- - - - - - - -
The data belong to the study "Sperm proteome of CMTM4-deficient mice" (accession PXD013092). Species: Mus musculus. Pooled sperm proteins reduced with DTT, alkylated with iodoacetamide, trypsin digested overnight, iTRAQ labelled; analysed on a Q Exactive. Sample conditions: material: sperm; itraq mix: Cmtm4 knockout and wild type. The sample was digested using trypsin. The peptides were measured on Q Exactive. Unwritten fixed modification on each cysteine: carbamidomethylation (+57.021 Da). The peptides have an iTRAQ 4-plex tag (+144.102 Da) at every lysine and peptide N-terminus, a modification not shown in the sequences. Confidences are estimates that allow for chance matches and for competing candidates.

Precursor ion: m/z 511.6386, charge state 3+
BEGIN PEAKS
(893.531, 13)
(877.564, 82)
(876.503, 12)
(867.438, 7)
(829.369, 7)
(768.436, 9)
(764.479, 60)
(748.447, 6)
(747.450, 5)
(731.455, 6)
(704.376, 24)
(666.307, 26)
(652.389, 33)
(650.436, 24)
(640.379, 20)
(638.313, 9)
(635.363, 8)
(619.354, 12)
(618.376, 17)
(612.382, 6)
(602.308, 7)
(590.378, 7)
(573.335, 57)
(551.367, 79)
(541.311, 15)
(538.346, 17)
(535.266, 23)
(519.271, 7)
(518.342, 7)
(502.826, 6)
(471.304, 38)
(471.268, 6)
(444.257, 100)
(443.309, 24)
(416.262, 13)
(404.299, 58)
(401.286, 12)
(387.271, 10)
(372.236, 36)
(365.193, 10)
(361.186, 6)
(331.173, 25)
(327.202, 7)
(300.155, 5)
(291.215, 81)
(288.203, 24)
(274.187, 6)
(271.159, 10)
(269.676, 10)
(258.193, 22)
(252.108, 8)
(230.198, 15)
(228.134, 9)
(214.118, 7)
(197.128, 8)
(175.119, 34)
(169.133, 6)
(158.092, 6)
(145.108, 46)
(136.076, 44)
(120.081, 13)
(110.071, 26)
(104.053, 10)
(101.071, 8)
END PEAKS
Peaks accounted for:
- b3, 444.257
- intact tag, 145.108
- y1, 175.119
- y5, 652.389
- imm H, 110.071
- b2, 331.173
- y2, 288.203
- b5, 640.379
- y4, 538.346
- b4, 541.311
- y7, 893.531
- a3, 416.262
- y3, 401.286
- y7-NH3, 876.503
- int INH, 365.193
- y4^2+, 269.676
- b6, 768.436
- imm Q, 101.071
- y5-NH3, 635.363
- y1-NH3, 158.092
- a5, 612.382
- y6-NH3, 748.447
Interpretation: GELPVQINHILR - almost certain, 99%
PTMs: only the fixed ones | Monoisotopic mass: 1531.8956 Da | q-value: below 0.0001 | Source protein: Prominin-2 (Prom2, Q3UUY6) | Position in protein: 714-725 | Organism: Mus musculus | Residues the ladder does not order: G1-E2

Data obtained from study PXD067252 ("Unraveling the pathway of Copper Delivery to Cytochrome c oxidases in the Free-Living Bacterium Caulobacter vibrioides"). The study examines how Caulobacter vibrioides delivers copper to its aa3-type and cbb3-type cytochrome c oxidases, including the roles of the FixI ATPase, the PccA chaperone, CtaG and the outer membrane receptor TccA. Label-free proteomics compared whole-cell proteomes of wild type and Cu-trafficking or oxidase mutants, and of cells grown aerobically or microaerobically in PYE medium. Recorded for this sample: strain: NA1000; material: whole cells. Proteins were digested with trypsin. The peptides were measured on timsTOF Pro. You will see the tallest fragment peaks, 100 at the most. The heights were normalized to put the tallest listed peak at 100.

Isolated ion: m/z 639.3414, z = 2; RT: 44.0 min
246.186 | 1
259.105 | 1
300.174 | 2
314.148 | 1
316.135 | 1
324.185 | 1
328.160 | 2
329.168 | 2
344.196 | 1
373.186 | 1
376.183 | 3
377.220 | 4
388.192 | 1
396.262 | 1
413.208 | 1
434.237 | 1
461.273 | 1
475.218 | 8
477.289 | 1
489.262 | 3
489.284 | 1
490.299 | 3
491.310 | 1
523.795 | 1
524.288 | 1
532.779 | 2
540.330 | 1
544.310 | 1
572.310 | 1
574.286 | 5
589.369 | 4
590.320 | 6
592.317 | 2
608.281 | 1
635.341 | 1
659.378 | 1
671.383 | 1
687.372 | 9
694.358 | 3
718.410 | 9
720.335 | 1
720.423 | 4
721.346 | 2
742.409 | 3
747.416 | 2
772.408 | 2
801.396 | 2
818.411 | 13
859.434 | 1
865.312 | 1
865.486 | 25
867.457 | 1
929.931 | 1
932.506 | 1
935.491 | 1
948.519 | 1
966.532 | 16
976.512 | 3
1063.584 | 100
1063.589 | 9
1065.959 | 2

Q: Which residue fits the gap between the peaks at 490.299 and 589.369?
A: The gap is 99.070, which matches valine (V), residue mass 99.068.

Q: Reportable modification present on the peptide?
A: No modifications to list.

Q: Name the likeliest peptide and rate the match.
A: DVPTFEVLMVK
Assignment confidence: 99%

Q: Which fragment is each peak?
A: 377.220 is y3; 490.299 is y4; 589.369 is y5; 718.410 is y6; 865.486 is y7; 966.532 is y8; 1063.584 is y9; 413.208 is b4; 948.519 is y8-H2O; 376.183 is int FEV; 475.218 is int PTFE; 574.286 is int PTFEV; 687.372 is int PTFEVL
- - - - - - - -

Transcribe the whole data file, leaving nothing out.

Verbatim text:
The data belong to the study "Sperm proteome of CMTM4-deficient mice" (accession PXD013092). Species: Mus musculus. Pooled sperm proteins reduced with DTT, alkylated with iodoacetamide, trypsin digested overnight, iTRAQ labelled; analysed on a Q Exactive. Sample conditions: material: sperm; itraq mix: Cmtm4 knockout and wild type. The sample was digested using trypsin. The peptides were measured on Q Exactive. Unwritten fixed modification on each cysteine: carbamidomethylation (+57.021 Da). The peptides have an iTRAQ 4-plex tag (+144.102 Da) at every lysine and peptide N-terminus, a modification not shown in the sequences. Confidences are estimates that allow for chance matches and for competing candidates.

Precursor ion: m/z 511.6386, charge state 3+
BEGIN PEAKS
(893.531, 13)
(877.564, 82)
(876.503, 12)
(867.438, 7)
(829.369, 7)
(768.436, 9)
(764.479, 60)
(748.447, 6)
(747.450, 5)
(731.455, 6)
(704.376, 24)
(666.307, 26)
(652.389, 33)
(650.436, 24)
(640.379, 20)
(638.313, 9)
(635.363, 8)
(619.354, 12)
(618.376, 17)
(612.382, 6)
(602.308, 7)
(590.378, 7)
(573.335, 57)
(551.367, 79)
(541.311, 15)
(538.346, 17)
(535.266, 23)
(519.271, 7)
(518.342, 7)
(502.826, 6)
(471.304, 38)
(471.268, 6)
(444.257, 100)
(443.309, 24)
(416.262, 13)
(404.299, 58)
(401.286, 12)
(387.271, 10)
(372.236, 36)
(365.193, 10)
(361.186, 6)
(331.173, 25)
(327.202, 7)
(300.155, 5)
(291.215, 81)
(288.203, 24)
(274.187, 6)
(271.159, 10)
(269.676, 10)
(258.193, 22)
(252.108, 8)
(230.198, 15)
(228.134, 9)
(214.118, 7)
(197.128, 8)
(175.119, 34)
(169.133, 6)
(158.092, 6)
(145.108, 46)
(136.076, 44)
(120.081, 13)
(110.071, 26)
(104.053, 10)
(101.071, 8)
END PEAKS
Peaks accounted for:
- b3, 444.257
- intact tag, 145.108
- y1, 175.119
- y5, 652.389
- imm H, 110.071
- b2, 331.173
- y2, 288.203
- b5, 640.379
- y4, 538.346
- b4, 541.311
- y7, 893.531
- a3, 416.262
- y3, 401.286
- y7-NH3, 876.503
- int INH, 365.193
- y4^2+, 269.676
- b6, 768.436
- imm Q, 101.071
- y5-NH3, 635.363
- y1-NH3, 158.092
- a5, 612.382
- y6-NH3, 748.447
Interpretation: GELPVQINHILR - almost certain, 99%
PTMs: only the fixed ones | Monoisotopic mass: 1531.8956 Da | q-value: below 0.0001 | Source protein: Prominin-2 (Prom2, Q3UUY6) | Position in protein: 714-725 | Organism: Mus musculus | Residues the ladder does not order: G1-E2

Data obtained from study PXD067252 ("Unraveling the pathway of Copper Delivery to Cytochrome c oxidases in the Free-Living Bacterium Caulobacter vibrioides"). The study examines how Caulobacter vibrioides delivers copper to its aa3-type and cbb3-type cytochrome c oxidases, including the roles of the FixI ATPase, the PccA chaperone, CtaG and the outer membrane receptor TccA. Label-free proteomics compared whole-cell proteomes of wild type and Cu-trafficking or oxidase mutants, and of cells grown aerobically or microaerobically in PYE medium. Recorded for this sample: strain: NA1000; material: whole cells. Proteins were digested with trypsin. The peptides were measured on timsTOF Pro. You will see the tallest fragment peaks, 100 at the most. The heights were normalized to put the tallest listed peak at 100.

Isolated ion: m/z 639.3414, z = 2; RT: 44.0 min
246.186 | 1
259.105 | 1
300.174 | 2
314.148 | 1
316.135 | 1
324.185 | 1
328.160 | 2
329.168 | 2
344.196 | 1
373.186 | 1
376.183 | 3
377.220 | 4
388.192 | 1
396.262 | 1
413.208 | 1
434.237 | 1
461.273 | 1
475.218 | 8
477.289 | 1
489.262 | 3
489.284 | 1
490.299 | 3
491.310 | 1
523.795 | 1
524.288 | 1
532.779 | 2
540.330 | 1
544.310 | 1
572.310 | 1
574.286 | 5
589.369 | 4
590.320 | 6
592.317 | 2
608.281 | 1
635.341 | 1
659.378 | 1
671.383 | 1
687.372 | 9
694.358 | 3
718.410 | 9
720.335 | 1
720.423 | 4
721.346 | 2
742.409 | 3
747.416 | 2
772.408 | 2
801.396 | 2
818.411 | 13
859.434 | 1
865.312 | 1
865.486 | 25
867.457 | 1
929.931 | 1
932.506 | 1
935.491 | 1
948.519 | 1
966.532 | 16
976.512 | 3
1063.584 | 100
1063.589 | 9
1065.959 | 2

Q: Which residue fits the gap between the peaks at 490.299 and 589.369?
A: The gap is 99.070, which matches valine (V), residue mass 99.068.

Q: Reportable modification present on the peptide?
A: No modifications to list.

Q: Name the likeliest peptide and rate the match.
A: DVPTFEVLMVK
Assignment confidence: 99%

Q: Which fragment is each peak?
A: 377.220 is y3; 490.299 is y4; 589.369 is y5; 718.410 is y6; 865.486 is y7; 966.532 is y8; 1063.584 is y9; 413.208 is b4; 948.519 is y8-H2O; 376.183 is int FEV; 475.218 is int PTFE; 574.286 is int PTFEV; 687.372 is int PTFEVL